During the reign of Alexandru Ioan Cuza (1859-1866), Dimitrie Papazoglu founded the first private museum in Bucharest, within his own residence of 151st Văcăreşti street. He gathered a large number of items, making one of the richest antiques collections in Wallachia, rival to the ones of Mihalache Ghica or general Nicolae Mavros. In a time when the museum as institution was lacking in the Romanian Principalities, the collections of major Papazoglu fulfilled not only a national educational deficiency, but assumed the role of a veritable museum on the western model. Papazoglu even try to systematize his collections, creating 20 categories, according to the nature of the items.
All his efforts were run by ideals, and first of these was the one of cultivating the patriotic spirit of his fellow Romanians. Another ideal was the establishment and protection of the national heritage. The existence of the Papazoglu museum is one of the keystones in the inception of the cultural heritage legislation in Romania. In 1864 (after the appropriation by the state of the monasteries’ properties), major Papazoglu initiated a law project for the safeguarding of the “antiquities” found all over the Romanian territory, which were endangered. His initiative lacked the support of the government and folded.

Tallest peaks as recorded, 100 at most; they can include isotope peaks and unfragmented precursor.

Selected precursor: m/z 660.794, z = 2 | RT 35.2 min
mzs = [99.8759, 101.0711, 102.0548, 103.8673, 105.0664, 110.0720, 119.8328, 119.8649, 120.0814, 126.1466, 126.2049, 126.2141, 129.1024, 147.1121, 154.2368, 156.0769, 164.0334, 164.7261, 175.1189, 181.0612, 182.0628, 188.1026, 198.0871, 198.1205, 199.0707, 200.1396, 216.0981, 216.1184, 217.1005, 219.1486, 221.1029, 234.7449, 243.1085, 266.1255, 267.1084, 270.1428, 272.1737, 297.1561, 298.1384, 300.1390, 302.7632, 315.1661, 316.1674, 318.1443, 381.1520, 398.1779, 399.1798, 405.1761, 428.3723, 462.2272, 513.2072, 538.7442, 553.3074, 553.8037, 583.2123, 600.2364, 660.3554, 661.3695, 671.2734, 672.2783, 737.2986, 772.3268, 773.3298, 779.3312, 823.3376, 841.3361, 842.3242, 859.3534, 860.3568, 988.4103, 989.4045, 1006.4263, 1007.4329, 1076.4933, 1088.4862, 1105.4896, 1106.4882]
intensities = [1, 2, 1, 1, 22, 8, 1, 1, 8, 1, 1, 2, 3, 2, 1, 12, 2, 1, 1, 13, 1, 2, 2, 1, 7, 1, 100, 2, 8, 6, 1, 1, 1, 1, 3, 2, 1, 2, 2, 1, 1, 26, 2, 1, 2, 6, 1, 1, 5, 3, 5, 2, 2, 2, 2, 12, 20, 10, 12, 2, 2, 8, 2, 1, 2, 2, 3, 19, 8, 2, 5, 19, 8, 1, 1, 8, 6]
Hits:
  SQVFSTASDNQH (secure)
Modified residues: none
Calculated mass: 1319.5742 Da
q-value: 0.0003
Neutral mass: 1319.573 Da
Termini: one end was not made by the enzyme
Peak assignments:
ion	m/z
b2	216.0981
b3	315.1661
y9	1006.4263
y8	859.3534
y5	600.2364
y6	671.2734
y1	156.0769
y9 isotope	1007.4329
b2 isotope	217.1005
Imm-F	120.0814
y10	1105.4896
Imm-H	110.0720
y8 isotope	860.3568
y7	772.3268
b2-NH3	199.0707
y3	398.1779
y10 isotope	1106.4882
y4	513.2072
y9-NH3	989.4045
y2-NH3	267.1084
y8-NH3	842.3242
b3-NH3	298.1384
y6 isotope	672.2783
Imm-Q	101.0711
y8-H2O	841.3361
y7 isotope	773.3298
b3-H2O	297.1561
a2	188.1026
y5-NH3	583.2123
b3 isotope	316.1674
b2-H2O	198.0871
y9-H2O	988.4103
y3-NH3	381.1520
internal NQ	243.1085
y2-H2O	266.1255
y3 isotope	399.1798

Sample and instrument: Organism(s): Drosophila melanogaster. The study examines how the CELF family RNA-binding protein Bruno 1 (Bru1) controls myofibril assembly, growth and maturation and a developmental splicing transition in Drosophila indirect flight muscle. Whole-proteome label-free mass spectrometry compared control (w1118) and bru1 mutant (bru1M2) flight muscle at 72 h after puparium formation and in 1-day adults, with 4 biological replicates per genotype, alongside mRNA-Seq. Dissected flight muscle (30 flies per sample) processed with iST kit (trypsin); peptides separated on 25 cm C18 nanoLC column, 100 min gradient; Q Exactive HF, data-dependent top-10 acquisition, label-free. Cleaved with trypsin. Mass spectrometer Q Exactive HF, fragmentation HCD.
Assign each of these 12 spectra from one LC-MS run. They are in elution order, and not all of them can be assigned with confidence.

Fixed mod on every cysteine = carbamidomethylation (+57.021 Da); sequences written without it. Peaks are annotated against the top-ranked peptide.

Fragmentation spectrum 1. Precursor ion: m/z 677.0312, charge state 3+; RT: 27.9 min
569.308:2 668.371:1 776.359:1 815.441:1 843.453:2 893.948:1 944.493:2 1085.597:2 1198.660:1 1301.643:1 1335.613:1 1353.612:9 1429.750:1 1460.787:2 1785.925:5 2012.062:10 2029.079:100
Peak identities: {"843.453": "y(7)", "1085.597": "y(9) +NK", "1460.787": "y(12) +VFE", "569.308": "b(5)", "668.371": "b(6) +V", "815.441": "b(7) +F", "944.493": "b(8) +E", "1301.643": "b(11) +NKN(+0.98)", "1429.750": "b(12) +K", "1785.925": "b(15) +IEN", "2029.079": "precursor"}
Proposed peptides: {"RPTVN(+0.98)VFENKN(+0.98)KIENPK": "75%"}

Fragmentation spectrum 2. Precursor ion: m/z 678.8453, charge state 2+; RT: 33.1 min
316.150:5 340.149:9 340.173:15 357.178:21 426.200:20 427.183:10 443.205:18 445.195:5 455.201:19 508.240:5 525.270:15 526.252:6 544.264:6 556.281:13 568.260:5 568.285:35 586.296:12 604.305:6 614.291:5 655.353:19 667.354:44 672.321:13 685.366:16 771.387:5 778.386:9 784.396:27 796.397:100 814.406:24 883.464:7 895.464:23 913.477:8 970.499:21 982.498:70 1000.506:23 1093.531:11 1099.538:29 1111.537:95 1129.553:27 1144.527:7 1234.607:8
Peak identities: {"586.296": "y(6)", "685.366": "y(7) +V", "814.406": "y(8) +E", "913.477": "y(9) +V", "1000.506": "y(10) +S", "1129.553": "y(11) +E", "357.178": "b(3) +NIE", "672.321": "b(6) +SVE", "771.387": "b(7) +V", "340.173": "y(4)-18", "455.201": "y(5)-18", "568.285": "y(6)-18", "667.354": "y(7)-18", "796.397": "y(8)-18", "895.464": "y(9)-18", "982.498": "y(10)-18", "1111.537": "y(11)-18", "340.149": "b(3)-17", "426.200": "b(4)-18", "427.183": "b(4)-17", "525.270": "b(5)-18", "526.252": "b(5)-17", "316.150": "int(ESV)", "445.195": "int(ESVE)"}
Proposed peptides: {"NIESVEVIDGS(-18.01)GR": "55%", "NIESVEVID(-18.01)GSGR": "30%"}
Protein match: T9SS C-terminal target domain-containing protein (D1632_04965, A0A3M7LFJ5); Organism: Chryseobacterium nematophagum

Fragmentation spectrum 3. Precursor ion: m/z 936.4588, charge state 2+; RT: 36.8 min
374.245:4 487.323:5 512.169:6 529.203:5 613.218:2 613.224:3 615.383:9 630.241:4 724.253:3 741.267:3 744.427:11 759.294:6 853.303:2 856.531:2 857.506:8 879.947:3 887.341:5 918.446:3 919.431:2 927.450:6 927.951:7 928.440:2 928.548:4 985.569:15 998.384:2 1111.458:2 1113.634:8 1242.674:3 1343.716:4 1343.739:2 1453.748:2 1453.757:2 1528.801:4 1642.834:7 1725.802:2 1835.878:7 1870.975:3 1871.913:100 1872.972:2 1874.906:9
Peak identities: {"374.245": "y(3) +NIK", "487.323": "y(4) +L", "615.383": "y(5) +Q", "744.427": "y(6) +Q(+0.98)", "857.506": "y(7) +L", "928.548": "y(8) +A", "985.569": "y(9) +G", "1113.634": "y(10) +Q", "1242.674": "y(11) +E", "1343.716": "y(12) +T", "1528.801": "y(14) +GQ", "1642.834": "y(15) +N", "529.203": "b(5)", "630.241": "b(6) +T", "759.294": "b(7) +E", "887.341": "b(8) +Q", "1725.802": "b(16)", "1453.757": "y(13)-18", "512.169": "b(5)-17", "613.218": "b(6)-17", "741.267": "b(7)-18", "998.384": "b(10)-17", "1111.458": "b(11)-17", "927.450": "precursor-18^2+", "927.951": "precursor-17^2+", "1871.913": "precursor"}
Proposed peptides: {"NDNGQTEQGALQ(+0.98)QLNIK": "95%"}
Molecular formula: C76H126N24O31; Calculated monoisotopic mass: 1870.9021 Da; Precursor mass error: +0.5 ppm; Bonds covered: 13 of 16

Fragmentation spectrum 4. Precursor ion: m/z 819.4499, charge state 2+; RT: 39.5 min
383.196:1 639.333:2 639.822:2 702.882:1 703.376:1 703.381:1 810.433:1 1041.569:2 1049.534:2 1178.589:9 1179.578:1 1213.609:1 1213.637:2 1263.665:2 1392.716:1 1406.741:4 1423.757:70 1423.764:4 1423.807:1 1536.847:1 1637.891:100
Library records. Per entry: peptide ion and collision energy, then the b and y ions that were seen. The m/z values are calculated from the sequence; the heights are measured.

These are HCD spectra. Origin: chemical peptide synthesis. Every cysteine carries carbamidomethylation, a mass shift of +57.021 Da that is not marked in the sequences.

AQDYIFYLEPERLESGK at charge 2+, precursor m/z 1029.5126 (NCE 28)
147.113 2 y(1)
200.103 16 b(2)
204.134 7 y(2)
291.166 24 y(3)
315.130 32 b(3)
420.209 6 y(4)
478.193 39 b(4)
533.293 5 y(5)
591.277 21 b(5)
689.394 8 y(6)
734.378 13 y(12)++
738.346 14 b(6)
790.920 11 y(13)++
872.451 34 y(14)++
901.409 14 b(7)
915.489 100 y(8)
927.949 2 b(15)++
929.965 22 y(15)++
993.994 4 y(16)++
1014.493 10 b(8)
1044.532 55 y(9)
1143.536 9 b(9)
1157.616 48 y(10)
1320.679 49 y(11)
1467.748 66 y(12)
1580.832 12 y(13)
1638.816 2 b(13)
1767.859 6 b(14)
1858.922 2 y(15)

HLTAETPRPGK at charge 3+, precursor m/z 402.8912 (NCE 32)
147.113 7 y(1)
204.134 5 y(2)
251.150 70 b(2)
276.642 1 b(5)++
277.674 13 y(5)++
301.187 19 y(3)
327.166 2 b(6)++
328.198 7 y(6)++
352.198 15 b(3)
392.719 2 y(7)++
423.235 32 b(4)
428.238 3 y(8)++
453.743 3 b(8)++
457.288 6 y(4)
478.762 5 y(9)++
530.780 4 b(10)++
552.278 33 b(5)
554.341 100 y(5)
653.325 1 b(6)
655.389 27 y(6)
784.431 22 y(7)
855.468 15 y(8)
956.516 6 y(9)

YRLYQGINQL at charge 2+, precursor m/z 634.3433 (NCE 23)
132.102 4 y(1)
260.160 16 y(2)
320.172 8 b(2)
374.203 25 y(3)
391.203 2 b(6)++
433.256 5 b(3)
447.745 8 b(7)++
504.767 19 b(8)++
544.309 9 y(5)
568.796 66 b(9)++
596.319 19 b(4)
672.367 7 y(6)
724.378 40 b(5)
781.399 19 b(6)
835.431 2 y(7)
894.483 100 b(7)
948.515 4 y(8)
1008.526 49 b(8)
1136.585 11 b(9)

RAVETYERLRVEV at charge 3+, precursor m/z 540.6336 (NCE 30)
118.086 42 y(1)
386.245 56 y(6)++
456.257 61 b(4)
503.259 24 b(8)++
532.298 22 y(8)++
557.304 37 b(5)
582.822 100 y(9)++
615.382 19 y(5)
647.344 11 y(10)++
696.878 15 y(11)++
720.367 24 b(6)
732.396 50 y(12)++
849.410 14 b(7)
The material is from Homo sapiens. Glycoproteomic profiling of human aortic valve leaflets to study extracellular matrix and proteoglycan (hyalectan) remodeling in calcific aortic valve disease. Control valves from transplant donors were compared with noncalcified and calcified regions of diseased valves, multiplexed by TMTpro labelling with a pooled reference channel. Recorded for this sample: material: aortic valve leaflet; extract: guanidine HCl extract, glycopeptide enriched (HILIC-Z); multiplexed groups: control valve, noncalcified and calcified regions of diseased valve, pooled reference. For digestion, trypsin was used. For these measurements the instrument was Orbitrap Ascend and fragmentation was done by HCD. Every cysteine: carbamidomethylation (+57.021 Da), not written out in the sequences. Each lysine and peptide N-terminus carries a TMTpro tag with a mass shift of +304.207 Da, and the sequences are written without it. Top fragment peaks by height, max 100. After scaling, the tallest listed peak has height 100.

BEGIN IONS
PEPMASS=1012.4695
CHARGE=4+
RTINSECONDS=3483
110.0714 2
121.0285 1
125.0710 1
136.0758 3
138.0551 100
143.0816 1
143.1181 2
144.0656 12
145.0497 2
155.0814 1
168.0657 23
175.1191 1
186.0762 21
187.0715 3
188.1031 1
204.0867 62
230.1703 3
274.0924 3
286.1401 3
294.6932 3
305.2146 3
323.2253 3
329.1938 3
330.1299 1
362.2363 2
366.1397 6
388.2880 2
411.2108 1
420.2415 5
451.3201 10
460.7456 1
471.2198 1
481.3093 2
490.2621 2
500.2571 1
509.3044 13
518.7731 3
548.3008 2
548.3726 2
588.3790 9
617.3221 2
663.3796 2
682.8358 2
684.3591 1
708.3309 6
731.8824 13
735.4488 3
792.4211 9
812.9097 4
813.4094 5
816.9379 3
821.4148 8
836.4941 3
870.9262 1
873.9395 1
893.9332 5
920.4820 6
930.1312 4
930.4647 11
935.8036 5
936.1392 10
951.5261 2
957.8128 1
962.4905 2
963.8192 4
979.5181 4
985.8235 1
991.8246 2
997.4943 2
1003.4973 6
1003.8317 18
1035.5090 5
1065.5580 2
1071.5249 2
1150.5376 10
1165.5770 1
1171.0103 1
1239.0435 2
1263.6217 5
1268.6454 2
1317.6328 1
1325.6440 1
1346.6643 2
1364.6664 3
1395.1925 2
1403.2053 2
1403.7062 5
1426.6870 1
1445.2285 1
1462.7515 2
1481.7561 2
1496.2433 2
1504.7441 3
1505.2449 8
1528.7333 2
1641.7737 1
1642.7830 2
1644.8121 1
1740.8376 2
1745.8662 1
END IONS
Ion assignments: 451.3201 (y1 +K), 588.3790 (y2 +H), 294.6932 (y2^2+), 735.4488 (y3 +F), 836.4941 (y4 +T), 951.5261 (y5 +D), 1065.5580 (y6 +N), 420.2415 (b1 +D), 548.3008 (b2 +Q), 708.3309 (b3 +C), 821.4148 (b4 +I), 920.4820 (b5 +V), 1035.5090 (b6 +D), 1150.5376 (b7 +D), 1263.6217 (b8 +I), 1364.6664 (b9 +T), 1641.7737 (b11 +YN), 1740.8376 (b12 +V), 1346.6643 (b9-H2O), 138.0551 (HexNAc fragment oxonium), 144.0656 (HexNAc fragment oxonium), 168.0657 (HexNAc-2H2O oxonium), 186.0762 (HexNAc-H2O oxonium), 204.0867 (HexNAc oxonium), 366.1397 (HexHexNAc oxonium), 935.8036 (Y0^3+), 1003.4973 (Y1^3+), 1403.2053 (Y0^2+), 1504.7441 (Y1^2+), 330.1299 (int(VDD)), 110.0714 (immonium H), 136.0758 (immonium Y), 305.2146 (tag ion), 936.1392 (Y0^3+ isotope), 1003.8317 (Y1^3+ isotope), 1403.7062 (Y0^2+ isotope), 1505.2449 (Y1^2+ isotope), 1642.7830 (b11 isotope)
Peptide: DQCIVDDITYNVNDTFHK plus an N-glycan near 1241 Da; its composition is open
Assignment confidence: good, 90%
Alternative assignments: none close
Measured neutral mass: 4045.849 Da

The program promoted by Dimitrie Papazoglu in the middle of 19th century reflects a centralizing way of thinking, aligned with the political tendencies of the moment. In fact every significant find, instead of remaining under the management of the local authorities, was taken to Bucharest, the vast majority being registered in the patrimony of the National Museum Naţional. Such pleas, without minimizing the right to private property, proposed a concept “national property”, accessible to the whole nation. This conception legitimates the rights and the pretensions of the modern society to manage its own history.